Brookfield East High School has another special feature.
An aquaponics garden was completed this summer after many months and hundreds of hours of work.
Zachary Kehoe, who graduated from Brookfield East this year, learned about aquaponics from a course he took during the spring semester at the University of Wisconsin-Milwaukee.
"After that, I pretty much spent my time building this aquaponics system. I was able to get most of the two grow beds and the tank built," Kehoe said. "Then over the summer I was able to get it running, you know, getting the water chemistry correct and getting things growing."
The garden consists of 14 different crops ranging from basil and lemongrass to carrots and cantaloupe. Kehoe says that whatever is harvested from the garden can be used in the school's cafeteria and should save Brookfield East some money.
"It will be organic too, there's nothing coming in from the outside. No chemicals," Kehoe said. "If we get the best yield it should be hundreds of dollars (in savings)."
The cost of maintaining the system should also be somewhat minimal, Kehoe says. The aquaponics system is largely self-sustaining thanks to a tank full of fish who act as a key link in the growing process.
"Fish waste is ammonia. That gets filtered into tanks with bacteria which turns the ammonia into nitrites and then nitrates. The nitrates are then used by the plants," Kehoe said. "And the plants create oxygen which is pumped back down to the fish."
While the school itself could benefit financially from the aquaponics system, there was unfortunately no funding available for Kehoe's project. Despite that, science teacher Noah Kaufman took it upon himself to personally fund the garden, footing the eventual total of $3,500.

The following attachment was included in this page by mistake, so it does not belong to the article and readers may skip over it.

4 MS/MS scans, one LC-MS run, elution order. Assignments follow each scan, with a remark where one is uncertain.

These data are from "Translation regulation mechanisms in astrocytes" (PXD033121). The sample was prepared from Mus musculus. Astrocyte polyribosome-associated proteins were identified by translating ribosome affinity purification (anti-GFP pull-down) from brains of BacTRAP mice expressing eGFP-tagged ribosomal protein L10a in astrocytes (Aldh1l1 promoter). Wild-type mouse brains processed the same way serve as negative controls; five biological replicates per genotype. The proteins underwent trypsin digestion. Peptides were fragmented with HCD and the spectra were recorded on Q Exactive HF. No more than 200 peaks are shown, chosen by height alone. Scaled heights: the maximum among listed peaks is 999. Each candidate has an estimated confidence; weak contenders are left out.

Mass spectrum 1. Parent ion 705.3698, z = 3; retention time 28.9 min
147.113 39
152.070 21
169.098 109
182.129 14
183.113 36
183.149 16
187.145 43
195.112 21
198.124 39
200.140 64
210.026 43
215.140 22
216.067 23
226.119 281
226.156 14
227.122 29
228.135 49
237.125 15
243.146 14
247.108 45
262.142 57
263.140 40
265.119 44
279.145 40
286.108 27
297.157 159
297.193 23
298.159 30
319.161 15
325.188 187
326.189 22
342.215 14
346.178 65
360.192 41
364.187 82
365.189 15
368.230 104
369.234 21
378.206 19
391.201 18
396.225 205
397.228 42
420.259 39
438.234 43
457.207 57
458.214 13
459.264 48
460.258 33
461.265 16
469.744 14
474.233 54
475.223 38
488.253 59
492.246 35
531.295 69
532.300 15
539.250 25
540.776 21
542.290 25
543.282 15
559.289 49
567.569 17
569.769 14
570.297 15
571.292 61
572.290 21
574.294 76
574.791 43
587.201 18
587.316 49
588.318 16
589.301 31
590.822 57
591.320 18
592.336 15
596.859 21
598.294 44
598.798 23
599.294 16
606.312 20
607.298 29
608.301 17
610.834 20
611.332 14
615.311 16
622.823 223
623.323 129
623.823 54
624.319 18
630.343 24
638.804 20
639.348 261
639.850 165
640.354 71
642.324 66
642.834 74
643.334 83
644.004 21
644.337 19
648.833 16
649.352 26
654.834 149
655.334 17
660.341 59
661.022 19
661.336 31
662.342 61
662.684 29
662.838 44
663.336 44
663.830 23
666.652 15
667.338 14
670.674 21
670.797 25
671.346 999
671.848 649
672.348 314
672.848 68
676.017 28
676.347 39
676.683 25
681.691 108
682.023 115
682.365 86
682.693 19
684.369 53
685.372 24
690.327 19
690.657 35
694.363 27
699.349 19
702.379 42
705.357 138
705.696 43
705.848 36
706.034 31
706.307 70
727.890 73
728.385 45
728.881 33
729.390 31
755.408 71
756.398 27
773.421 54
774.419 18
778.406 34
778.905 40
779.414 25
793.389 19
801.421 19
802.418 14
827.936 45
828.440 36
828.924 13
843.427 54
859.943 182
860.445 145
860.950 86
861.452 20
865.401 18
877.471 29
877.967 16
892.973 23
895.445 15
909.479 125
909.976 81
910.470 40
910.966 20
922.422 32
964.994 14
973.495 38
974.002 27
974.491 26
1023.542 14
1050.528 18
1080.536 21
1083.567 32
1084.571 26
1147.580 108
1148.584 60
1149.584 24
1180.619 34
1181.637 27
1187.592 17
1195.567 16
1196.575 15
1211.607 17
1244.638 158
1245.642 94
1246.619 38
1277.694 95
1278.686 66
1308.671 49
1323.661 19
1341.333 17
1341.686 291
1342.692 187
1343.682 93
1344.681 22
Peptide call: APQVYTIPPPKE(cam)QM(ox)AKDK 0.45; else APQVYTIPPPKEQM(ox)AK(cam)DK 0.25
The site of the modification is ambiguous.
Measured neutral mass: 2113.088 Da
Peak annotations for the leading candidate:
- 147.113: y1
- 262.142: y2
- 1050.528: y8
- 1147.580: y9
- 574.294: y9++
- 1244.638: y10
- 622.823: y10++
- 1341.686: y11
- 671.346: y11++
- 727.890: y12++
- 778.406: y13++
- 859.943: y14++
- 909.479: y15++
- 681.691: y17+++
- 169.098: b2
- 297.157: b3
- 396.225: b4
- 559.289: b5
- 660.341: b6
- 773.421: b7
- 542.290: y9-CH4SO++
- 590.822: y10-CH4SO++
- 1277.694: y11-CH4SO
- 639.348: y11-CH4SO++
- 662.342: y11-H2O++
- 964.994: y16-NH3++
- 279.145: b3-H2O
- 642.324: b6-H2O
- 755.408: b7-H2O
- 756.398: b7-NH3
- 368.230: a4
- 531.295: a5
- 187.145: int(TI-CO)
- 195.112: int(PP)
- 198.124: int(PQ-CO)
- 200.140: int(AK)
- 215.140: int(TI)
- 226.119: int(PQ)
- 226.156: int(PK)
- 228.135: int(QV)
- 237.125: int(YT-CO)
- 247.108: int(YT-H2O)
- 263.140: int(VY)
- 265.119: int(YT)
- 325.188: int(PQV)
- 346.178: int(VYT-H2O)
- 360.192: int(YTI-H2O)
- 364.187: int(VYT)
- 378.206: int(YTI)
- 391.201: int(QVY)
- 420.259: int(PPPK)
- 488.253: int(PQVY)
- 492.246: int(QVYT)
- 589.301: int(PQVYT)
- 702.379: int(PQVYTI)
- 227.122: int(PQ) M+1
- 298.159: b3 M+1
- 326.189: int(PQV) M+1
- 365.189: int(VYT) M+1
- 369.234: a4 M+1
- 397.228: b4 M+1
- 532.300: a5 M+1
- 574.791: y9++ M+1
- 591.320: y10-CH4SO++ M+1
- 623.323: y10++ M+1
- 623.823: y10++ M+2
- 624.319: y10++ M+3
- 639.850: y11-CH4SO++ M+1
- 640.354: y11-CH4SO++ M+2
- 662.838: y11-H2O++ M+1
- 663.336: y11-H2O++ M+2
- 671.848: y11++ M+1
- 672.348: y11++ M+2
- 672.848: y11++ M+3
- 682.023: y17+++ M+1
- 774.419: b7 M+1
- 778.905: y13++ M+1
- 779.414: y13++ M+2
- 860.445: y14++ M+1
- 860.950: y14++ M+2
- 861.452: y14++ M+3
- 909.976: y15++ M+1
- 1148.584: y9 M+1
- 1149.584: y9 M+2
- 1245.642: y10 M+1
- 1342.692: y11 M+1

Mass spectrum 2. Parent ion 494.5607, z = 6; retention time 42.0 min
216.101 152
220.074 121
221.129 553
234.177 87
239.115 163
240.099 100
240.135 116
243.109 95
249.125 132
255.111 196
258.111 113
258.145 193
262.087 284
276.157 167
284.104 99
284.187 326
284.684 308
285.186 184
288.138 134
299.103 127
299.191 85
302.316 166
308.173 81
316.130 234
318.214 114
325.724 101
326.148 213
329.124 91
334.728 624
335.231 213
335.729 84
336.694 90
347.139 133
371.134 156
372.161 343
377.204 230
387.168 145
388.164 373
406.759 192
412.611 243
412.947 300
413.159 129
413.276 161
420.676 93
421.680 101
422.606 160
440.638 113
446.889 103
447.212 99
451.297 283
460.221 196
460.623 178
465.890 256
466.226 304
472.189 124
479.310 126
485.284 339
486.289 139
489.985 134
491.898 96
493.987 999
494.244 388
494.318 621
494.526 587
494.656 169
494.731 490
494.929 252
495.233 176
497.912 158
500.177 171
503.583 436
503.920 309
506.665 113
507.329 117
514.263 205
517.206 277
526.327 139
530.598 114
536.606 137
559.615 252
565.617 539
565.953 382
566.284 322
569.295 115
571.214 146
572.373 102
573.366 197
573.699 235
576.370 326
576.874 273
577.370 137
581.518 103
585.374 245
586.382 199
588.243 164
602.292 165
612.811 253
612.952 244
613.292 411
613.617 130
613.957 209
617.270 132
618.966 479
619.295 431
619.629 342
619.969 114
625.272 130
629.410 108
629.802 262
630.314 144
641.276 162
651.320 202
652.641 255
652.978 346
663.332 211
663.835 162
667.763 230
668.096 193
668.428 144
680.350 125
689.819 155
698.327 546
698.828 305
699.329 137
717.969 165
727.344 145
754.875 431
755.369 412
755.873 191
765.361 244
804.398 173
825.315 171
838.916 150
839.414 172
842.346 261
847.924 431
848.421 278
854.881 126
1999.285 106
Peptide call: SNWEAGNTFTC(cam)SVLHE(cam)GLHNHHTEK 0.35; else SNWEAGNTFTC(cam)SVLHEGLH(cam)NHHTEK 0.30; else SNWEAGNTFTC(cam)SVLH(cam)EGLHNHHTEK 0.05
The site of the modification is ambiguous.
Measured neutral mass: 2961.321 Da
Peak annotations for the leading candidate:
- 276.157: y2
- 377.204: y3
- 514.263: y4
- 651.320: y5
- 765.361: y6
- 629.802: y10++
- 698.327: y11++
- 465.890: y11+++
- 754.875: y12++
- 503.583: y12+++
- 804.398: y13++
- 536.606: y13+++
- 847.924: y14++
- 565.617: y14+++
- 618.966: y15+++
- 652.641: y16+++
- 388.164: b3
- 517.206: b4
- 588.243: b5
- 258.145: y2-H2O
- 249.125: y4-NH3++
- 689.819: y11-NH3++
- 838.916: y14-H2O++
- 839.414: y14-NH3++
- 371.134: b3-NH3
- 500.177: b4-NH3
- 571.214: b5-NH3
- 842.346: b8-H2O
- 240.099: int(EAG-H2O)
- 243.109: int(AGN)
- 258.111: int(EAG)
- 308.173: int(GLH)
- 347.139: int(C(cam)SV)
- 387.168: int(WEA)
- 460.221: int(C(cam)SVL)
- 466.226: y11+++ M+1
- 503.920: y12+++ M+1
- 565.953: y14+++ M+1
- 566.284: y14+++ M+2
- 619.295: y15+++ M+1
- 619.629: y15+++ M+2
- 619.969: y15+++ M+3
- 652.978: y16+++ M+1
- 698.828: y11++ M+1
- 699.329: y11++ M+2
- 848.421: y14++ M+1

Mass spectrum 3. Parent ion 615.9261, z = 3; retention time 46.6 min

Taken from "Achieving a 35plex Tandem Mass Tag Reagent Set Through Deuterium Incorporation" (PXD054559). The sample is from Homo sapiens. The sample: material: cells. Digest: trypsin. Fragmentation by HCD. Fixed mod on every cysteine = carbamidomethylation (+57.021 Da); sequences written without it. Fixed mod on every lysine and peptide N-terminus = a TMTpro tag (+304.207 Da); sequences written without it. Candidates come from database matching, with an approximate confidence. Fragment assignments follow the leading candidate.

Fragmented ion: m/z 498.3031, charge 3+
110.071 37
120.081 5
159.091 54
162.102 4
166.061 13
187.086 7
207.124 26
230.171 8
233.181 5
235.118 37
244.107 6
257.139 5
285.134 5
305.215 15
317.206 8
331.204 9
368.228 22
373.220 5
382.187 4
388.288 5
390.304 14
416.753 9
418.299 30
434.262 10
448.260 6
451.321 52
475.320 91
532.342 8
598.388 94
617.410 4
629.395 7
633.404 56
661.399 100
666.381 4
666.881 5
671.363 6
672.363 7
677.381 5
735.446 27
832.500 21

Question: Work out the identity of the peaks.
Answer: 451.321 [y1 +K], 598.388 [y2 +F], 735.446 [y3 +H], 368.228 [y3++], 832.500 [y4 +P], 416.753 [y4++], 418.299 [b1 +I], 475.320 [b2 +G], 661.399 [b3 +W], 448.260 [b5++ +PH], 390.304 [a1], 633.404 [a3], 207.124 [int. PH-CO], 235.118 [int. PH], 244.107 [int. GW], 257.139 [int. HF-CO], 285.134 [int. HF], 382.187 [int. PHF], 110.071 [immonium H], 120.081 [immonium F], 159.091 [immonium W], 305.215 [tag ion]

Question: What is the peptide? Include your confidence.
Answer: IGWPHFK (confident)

"He gave me all the revenue to build this, totally out of his pocket," Kehoe said. "I had the knowledge, but I couldn't have done it without him."
For Kaufman, offering financial assistance to one of his students for a worthwhile educational cause wasn't a hard decision.
"I was very excited (about the project). I was happy to go along with it," Kaufman said. "Three thousand five hundred dollars isn't cheap. If I wasn't excited, I wouldn't have done it."
Kehoe has known that he wanted to do something with aquaponics for the school for years. His recent course at UWM helped give him the ability to finally act on that desire.
"I really like (studying) life. Ever since my freshman year I've been experimenting with gardening and aquaponics. This is the future of growing," Kehoe said. "I've put so much time into this, probably 150 (hours). I just really like learning about the natural sciences."
Kehoe is now at the University of Wisconsin-Stevens Point, having departed last Thursday. He plans on continuing to study in connection with his love of science; however, he isn't sure what he will major in.
"I just know I want to do something with science. I'm not sure what yet," Kehoe said.
Kaufman says that aquaponics was not only an educational opportunity for Kehoe, but will now become one for all students.
"I think it's great because it's going to be a resource for all of our students," Kaufman said. "We're in the process of making an actual class that would focus on greenhouse management."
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